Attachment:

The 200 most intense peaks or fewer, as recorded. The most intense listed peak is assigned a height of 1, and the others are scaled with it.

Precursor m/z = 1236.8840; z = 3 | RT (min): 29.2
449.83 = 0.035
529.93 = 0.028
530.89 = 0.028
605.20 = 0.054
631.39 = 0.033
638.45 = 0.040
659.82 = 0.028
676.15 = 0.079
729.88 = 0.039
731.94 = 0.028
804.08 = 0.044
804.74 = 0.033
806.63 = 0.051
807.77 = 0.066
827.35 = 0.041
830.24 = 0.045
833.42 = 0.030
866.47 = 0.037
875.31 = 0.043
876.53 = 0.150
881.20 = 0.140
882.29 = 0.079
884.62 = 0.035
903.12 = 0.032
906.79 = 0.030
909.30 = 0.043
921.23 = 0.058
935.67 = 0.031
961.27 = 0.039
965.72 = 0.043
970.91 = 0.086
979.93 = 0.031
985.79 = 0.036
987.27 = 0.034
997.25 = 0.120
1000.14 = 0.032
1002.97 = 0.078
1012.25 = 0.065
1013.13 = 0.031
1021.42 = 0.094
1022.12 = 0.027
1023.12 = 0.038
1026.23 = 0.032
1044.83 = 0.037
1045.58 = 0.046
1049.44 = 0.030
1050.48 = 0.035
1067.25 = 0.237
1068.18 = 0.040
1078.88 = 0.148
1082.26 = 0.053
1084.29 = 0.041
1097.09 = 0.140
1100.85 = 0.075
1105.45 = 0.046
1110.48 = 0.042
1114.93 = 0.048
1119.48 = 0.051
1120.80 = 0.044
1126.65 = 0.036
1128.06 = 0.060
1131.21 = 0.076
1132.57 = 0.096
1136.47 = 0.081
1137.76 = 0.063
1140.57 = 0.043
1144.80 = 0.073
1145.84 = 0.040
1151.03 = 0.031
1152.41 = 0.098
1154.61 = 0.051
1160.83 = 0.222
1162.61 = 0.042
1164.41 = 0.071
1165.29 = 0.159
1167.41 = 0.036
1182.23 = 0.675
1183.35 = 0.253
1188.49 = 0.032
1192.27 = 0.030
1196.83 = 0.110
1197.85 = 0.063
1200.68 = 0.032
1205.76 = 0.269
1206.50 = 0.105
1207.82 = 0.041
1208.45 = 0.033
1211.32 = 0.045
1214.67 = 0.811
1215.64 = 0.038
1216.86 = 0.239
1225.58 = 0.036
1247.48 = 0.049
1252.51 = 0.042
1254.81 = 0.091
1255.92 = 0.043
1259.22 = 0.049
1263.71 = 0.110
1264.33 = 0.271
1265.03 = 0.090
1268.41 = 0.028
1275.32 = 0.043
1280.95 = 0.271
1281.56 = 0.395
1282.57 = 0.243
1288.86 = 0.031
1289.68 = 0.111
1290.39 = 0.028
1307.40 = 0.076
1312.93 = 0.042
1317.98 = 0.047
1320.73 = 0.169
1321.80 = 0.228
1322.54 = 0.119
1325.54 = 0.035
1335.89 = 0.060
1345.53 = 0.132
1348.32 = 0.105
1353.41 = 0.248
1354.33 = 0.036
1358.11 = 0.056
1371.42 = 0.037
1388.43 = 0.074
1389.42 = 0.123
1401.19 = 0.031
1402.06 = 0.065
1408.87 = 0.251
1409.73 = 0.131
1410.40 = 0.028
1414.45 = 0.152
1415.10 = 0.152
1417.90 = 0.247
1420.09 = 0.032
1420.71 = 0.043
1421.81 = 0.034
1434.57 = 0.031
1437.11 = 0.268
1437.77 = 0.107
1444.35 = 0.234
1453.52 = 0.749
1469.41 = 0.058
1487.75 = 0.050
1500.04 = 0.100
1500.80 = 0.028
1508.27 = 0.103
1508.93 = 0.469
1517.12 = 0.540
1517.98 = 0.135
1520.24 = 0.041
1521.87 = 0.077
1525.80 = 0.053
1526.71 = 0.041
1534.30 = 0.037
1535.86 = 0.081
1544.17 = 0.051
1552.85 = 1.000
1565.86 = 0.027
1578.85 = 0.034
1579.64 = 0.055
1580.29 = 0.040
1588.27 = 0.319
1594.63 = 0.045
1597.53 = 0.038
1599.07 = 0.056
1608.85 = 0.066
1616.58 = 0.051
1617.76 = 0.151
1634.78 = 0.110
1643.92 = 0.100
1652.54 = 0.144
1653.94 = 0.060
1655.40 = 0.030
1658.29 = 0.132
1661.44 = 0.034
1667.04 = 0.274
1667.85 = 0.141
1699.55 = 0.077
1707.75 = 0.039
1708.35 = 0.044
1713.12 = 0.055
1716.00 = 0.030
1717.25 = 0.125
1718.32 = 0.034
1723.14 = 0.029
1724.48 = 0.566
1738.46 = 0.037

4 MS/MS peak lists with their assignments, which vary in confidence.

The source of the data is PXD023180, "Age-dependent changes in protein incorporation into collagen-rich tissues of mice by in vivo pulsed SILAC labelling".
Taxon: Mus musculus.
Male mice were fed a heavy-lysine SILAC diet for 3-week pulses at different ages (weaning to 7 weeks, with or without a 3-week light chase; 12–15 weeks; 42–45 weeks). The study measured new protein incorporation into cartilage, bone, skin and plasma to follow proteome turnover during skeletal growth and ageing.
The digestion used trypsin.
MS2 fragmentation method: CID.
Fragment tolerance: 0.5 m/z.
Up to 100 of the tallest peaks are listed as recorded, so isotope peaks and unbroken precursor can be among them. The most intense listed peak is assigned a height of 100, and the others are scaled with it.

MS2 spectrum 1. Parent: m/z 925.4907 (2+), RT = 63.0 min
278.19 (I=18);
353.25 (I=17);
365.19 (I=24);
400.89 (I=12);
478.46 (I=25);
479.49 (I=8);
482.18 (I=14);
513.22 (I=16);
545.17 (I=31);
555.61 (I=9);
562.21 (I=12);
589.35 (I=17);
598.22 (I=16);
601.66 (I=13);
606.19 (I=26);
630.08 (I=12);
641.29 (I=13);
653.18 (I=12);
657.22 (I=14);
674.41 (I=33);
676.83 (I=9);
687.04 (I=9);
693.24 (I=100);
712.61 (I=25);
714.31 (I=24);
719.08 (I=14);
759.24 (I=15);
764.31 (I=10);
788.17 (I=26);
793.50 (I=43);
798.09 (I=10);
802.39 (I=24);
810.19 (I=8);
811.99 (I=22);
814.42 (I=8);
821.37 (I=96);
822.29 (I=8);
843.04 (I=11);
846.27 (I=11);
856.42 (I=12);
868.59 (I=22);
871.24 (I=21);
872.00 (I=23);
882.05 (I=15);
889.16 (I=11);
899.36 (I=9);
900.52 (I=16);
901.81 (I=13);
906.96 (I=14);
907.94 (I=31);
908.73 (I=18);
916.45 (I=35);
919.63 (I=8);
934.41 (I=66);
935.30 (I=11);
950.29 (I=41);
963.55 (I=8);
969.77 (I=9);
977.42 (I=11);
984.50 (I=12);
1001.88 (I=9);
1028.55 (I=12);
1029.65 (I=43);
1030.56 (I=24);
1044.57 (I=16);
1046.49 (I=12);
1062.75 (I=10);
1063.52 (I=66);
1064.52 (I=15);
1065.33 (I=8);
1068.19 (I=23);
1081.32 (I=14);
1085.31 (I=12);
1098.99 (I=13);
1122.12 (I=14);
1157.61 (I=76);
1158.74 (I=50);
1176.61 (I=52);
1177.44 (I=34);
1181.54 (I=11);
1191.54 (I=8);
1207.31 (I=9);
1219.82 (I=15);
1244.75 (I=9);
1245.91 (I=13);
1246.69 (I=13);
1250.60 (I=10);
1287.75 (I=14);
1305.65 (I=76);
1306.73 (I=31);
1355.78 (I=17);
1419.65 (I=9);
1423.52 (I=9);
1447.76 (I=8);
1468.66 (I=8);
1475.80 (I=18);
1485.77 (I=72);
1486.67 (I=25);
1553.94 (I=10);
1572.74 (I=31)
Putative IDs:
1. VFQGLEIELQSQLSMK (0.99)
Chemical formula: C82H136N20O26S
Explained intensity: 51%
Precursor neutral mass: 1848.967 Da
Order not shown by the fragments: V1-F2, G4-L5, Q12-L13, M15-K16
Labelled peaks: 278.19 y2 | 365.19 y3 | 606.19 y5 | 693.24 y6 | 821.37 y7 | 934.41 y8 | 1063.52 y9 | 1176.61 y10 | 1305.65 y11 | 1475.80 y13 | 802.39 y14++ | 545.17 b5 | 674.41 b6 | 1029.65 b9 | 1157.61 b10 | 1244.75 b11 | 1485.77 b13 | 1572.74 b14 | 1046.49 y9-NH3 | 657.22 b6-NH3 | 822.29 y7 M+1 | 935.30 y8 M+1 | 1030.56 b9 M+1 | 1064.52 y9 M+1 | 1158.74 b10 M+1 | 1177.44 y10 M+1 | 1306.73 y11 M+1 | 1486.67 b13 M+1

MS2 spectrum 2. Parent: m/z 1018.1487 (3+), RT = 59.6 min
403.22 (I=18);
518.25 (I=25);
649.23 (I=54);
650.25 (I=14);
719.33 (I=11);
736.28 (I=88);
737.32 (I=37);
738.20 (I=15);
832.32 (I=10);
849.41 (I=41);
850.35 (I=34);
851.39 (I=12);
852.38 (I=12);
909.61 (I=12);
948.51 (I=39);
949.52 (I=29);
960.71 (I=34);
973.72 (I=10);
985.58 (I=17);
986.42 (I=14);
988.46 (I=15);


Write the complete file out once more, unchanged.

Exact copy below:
The 200 most intense peaks or fewer, as recorded. The most intense listed peak is assigned a height of 1, and the others are scaled with it.

Precursor m/z = 1236.8840; z = 3 | RT (min): 29.2
449.83 = 0.035
529.93 = 0.028
530.89 = 0.028
605.20 = 0.054
631.39 = 0.033
638.45 = 0.040
659.82 = 0.028
676.15 = 0.079
729.88 = 0.039
731.94 = 0.028
804.08 = 0.044
804.74 = 0.033
806.63 = 0.051
807.77 = 0.066
827.35 = 0.041
830.24 = 0.045
833.42 = 0.030
866.47 = 0.037
875.31 = 0.043
876.53 = 0.150
881.20 = 0.140
882.29 = 0.079
884.62 = 0.035
903.12 = 0.032
906.79 = 0.030
909.30 = 0.043
921.23 = 0.058
935.67 = 0.031
961.27 = 0.039
965.72 = 0.043
970.91 = 0.086
979.93 = 0.031
985.79 = 0.036
987.27 = 0.034
997.25 = 0.120
1000.14 = 0.032
1002.97 = 0.078
1012.25 = 0.065
1013.13 = 0.031
1021.42 = 0.094
1022.12 = 0.027
1023.12 = 0.038
1026.23 = 0.032
1044.83 = 0.037
1045.58 = 0.046
1049.44 = 0.030
1050.48 = 0.035
1067.25 = 0.237
1068.18 = 0.040
1078.88 = 0.148
1082.26 = 0.053
1084.29 = 0.041
1097.09 = 0.140
1100.85 = 0.075
1105.45 = 0.046
1110.48 = 0.042
1114.93 = 0.048
1119.48 = 0.051
1120.80 = 0.044
1126.65 = 0.036
1128.06 = 0.060
1131.21 = 0.076
1132.57 = 0.096
1136.47 = 0.081
1137.76 = 0.063
1140.57 = 0.043
1144.80 = 0.073
1145.84 = 0.040
1151.03 = 0.031
1152.41 = 0.098
1154.61 = 0.051
1160.83 = 0.222
1162.61 = 0.042
1164.41 = 0.071
1165.29 = 0.159
1167.41 = 0.036
1182.23 = 0.675
1183.35 = 0.253
1188.49 = 0.032
1192.27 = 0.030
1196.83 = 0.110
1197.85 = 0.063
1200.68 = 0.032
1205.76 = 0.269
1206.50 = 0.105
1207.82 = 0.041
1208.45 = 0.033
1211.32 = 0.045
1214.67 = 0.811
1215.64 = 0.038
1216.86 = 0.239
1225.58 = 0.036
1247.48 = 0.049
1252.51 = 0.042
1254.81 = 0.091
1255.92 = 0.043
1259.22 = 0.049
1263.71 = 0.110
1264.33 = 0.271
1265.03 = 0.090
1268.41 = 0.028
1275.32 = 0.043
1280.95 = 0.271
1281.56 = 0.395
1282.57 = 0.243
1288.86 = 0.031
1289.68 = 0.111
1290.39 = 0.028
1307.40 = 0.076
1312.93 = 0.042
1317.98 = 0.047
1320.73 = 0.169
1321.80 = 0.228
1322.54 = 0.119
1325.54 = 0.035
1335.89 = 0.060
1345.53 = 0.132
1348.32 = 0.105
1353.41 = 0.248
1354.33 = 0.036
1358.11 = 0.056
1371.42 = 0.037
1388.43 = 0.074
1389.42 = 0.123
1401.19 = 0.031
1402.06 = 0.065
1408.87 = 0.251
1409.73 = 0.131
1410.40 = 0.028
1414.45 = 0.152
1415.10 = 0.152
1417.90 = 0.247
1420.09 = 0.032
1420.71 = 0.043
1421.81 = 0.034
1434.57 = 0.031
1437.11 = 0.268
1437.77 = 0.107
1444.35 = 0.234
1453.52 = 0.749
1469.41 = 0.058
1487.75 = 0.050
1500.04 = 0.100
1500.80 = 0.028
1508.27 = 0.103
1508.93 = 0.469
1517.12 = 0.540
1517.98 = 0.135
1520.24 = 0.041
1521.87 = 0.077
1525.80 = 0.053
1526.71 = 0.041
1534.30 = 0.037
1535.86 = 0.081
1544.17 = 0.051
1552.85 = 1.000
1565.86 = 0.027
1578.85 = 0.034
1579.64 = 0.055
1580.29 = 0.040
1588.27 = 0.319
1594.63 = 0.045
1597.53 = 0.038
1599.07 = 0.056
1608.85 = 0.066
1616.58 = 0.051
1617.76 = 0.151
1634.78 = 0.110
1643.92 = 0.100
1652.54 = 0.144
1653.94 = 0.060
1655.40 = 0.030
1658.29 = 0.132
1661.44 = 0.034
1667.04 = 0.274
1667.85 = 0.141
1699.55 = 0.077
1707.75 = 0.039
1708.35 = 0.044
1713.12 = 0.055
1716.00 = 0.030
1717.25 = 0.125
1718.32 = 0.034
1723.14 = 0.029
1724.48 = 0.566
1738.46 = 0.037

4 MS/MS peak lists with their assignments, which vary in confidence.

The source of the data is PXD023180, "Age-dependent changes in protein incorporation into collagen-rich tissues of mice by in vivo pulsed SILAC labelling".
Taxon: Mus musculus.
Male mice were fed a heavy-lysine SILAC diet for 3-week pulses at different ages (weaning to 7 weeks, with or without a 3-week light chase; 12–15 weeks; 42–45 weeks). The study measured new protein incorporation into cartilage, bone, skin and plasma to follow proteome turnover during skeletal growth and ageing.
The digestion used trypsin.
MS2 fragmentation method: CID.
Fragment tolerance: 0.5 m/z.
Up to 100 of the tallest peaks are listed as recorded, so isotope peaks and unbroken precursor can be among them. The most intense listed peak is assigned a height of 100, and the others are scaled with it.

MS2 spectrum 1. Parent: m/z 925.4907 (2+), RT = 63.0 min
278.19 (I=18);
353.25 (I=17);
365.19 (I=24);
400.89 (I=12);
478.46 (I=25);
479.49 (I=8);
482.18 (I=14);
513.22 (I=16);
545.17 (I=31);
555.61 (I=9);
562.21 (I=12);
589.35 (I=17);
598.22 (I=16);
601.66 (I=13);
606.19 (I=26);
630.08 (I=12);
641.29 (I=13);
653.18 (I=12);
657.22 (I=14);
674.41 (I=33);
676.83 (I=9);
687.04 (I=9);
693.24 (I=100);
712.61 (I=25);
714.31 (I=24);
719.08 (I=14);
759.24 (I=15);
764.31 (I=10);
788.17 (I=26);
793.50 (I=43);
798.09 (I=10);
802.39 (I=24);
810.19 (I=8);
811.99 (I=22);
814.42 (I=8);
821.37 (I=96);
822.29 (I=8);
843.04 (I=11);
846.27 (I=11);
856.42 (I=12);
868.59 (I=22);
871.24 (I=21);
872.00 (I=23);
882.05 (I=15);
889.16 (I=11);
899.36 (I=9);
900.52 (I=16);
901.81 (I=13);
906.96 (I=14);
907.94 (I=31);
908.73 (I=18);
916.45 (I=35);
919.63 (I=8);
934.41 (I=66);
935.30 (I=11);
950.29 (I=41);
963.55 (I=8);
969.77 (I=9);
977.42 (I=11);
984.50 (I=12);
1001.88 (I=9);
1028.55 (I=12);
1029.65 (I=43);
1030.56 (I=24);
1044.57 (I=16);
1046.49 (I=12);
1062.75 (I=10);
1063.52 (I=66);
1064.52 (I=15);
1065.33 (I=8);
1068.19 (I=23);
1081.32 (I=14);
1085.31 (I=12);
1098.99 (I=13);
1122.12 (I=14);
1157.61 (I=76);
1158.74 (I=50);
1176.61 (I=52);
1177.44 (I=34);
1181.54 (I=11);
1191.54 (I=8);
1207.31 (I=9);
1219.82 (I=15);
1244.75 (I=9);
1245.91 (I=13);
1246.69 (I=13);
1250.60 (I=10);
1287.75 (I=14);
1305.65 (I=76);
1306.73 (I=31);
1355.78 (I=17);
1419.65 (I=9);
1423.52 (I=9);
1447.76 (I=8);
1468.66 (I=8);
1475.80 (I=18);
1485.77 (I=72);
1486.67 (I=25);
1553.94 (I=10);
1572.74 (I=31)
Putative IDs:
1. VFQGLEIELQSQLSMK (0.99)
Chemical formula: C82H136N20O26S
Explained intensity: 51%
Precursor neutral mass: 1848.967 Da
Order not shown by the fragments: V1-F2, G4-L5, Q12-L13, M15-K16
Labelled peaks: 278.19 y2 | 365.19 y3 | 606.19 y5 | 693.24 y6 | 821.37 y7 | 934.41 y8 | 1063.52 y9 | 1176.61 y10 | 1305.65 y11 | 1475.80 y13 | 802.39 y14++ | 545.17 b5 | 674.41 b6 | 1029.65 b9 | 1157.61 b10 | 1244.75 b11 | 1485.77 b13 | 1572.74 b14 | 1046.49 y9-NH3 | 657.22 b6-NH3 | 822.29 y7 M+1 | 935.30 y8 M+1 | 1030.56 b9 M+1 | 1064.52 y9 M+1 | 1158.74 b10 M+1 | 1177.44 y10 M+1 | 1306.73 y11 M+1 | 1486.67 b13 M+1

MS2 spectrum 2. Parent: m/z 1018.1487 (3+), RT = 59.6 min
403.22 (I=18);
518.25 (I=25);
649.23 (I=54);
650.25 (I=14);
719.33 (I=11);
736.28 (I=88);
737.32 (I=37);
738.20 (I=15);
832.32 (I=10);
849.41 (I=41);
850.35 (I=34);
851.39 (I=12);
852.38 (I=12);
909.61 (I=12);
948.51 (I=39);
949.52 (I=29);
960.71 (I=34);
973.72 (I=10);
985.58 (I=17);
986.42 (I=14);
988.46 (I=15);